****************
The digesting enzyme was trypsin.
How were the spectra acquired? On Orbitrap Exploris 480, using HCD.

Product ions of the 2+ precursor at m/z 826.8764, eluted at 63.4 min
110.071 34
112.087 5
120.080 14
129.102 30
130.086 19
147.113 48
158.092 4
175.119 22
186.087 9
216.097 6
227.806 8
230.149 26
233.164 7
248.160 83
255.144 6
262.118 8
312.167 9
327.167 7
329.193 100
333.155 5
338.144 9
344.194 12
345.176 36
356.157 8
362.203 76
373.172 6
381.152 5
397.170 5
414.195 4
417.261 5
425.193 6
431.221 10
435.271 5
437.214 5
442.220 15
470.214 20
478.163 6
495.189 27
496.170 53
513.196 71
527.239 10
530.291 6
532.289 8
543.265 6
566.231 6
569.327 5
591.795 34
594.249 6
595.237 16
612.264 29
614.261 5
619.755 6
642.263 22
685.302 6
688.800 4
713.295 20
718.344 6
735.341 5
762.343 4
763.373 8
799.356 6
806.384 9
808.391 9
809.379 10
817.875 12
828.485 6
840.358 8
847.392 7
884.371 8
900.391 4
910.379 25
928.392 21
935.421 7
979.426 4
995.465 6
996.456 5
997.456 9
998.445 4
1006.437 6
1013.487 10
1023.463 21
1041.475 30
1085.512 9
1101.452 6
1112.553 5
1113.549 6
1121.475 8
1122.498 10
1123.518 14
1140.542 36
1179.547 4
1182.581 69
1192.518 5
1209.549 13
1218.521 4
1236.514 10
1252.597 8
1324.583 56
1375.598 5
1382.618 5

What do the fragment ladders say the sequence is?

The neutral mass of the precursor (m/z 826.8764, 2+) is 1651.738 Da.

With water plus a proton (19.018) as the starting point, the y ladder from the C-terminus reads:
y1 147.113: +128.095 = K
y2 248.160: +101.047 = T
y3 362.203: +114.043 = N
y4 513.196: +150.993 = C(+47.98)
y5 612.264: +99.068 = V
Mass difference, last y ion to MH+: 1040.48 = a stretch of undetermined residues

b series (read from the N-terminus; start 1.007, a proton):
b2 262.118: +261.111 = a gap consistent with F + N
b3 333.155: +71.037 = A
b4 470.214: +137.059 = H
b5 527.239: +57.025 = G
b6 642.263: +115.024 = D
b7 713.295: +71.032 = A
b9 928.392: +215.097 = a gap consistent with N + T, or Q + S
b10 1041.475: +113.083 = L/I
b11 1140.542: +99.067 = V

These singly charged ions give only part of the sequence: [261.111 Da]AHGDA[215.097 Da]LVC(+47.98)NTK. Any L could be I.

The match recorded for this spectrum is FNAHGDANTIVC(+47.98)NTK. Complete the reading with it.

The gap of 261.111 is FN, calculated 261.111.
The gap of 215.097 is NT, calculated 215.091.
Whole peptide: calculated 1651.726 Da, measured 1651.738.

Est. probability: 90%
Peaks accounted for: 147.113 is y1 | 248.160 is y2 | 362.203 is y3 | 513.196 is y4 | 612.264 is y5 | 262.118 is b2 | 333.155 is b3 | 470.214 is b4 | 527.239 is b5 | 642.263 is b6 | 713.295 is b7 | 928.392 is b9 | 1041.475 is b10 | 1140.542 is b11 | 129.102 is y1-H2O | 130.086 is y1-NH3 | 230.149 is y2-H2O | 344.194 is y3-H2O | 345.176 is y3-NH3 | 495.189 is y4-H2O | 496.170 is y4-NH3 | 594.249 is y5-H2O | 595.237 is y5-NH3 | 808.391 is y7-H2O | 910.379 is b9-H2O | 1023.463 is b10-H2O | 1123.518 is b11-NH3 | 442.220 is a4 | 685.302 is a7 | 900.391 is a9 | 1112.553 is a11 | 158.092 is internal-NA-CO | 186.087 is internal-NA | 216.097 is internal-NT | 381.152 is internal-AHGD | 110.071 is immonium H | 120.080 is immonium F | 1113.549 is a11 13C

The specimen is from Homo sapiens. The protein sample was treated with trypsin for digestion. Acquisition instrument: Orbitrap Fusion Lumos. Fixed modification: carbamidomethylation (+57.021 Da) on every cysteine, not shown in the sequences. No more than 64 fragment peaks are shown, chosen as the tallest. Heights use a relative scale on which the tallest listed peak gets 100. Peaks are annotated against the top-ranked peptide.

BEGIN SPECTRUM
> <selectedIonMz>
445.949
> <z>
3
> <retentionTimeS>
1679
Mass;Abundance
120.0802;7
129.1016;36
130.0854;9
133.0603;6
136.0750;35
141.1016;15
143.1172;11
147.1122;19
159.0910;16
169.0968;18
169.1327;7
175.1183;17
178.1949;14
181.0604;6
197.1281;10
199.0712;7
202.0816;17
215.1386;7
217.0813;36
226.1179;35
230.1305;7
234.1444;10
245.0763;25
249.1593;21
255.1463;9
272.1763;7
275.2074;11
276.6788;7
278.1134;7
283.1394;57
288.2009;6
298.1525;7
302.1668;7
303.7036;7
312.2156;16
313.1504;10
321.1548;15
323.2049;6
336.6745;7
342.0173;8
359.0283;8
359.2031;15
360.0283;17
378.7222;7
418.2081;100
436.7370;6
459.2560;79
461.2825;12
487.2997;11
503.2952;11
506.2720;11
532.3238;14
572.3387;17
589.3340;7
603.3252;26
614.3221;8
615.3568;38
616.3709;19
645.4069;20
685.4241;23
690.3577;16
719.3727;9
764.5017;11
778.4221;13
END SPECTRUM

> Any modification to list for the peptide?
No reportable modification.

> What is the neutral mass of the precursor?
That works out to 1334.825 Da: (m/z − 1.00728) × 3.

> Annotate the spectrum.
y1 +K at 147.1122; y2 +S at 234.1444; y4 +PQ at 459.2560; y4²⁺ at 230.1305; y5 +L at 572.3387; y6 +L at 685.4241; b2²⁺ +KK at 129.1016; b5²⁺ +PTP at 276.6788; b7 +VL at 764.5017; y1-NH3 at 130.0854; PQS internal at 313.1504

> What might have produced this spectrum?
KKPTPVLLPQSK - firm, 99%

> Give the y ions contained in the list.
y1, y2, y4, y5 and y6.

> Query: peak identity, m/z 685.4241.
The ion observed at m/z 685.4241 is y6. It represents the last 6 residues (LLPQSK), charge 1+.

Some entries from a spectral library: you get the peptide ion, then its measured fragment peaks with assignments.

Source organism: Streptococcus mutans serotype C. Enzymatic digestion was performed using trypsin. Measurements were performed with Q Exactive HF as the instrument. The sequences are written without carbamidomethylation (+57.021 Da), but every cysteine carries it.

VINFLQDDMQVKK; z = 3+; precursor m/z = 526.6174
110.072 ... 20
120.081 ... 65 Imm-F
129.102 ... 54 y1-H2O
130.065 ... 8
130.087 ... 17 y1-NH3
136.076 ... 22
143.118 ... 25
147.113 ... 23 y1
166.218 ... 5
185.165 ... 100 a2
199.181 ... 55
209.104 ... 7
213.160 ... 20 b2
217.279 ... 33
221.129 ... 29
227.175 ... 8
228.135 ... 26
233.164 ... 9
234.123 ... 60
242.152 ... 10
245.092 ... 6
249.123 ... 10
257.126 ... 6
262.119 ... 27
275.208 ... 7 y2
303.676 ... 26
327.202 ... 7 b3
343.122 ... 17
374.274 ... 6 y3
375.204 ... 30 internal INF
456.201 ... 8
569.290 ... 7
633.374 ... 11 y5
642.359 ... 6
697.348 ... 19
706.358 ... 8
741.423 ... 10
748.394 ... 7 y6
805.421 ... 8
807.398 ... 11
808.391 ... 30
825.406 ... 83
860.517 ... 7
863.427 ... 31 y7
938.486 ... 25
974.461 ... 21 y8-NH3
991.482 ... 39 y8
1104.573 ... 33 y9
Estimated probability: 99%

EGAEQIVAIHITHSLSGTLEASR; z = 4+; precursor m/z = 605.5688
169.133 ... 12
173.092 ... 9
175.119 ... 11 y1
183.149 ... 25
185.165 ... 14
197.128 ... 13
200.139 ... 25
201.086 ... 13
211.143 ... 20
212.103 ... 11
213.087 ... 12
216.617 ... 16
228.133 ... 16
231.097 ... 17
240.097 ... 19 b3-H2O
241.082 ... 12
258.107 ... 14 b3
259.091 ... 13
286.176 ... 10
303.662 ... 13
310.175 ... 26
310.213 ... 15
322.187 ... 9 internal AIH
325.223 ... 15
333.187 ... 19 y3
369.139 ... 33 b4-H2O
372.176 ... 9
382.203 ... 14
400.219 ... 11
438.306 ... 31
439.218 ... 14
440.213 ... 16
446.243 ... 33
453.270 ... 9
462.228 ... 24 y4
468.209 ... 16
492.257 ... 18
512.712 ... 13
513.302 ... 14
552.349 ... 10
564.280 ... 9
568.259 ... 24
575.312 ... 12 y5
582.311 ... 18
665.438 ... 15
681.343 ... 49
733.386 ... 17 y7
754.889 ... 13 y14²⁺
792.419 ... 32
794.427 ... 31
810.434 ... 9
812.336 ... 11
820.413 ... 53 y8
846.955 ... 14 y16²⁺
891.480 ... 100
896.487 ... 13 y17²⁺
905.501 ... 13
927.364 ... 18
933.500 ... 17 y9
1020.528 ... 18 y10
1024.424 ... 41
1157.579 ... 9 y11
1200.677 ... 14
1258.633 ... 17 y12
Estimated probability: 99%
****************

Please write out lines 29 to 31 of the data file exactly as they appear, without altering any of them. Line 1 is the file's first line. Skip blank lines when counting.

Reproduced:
373.172 6
381.152 5
397.170 5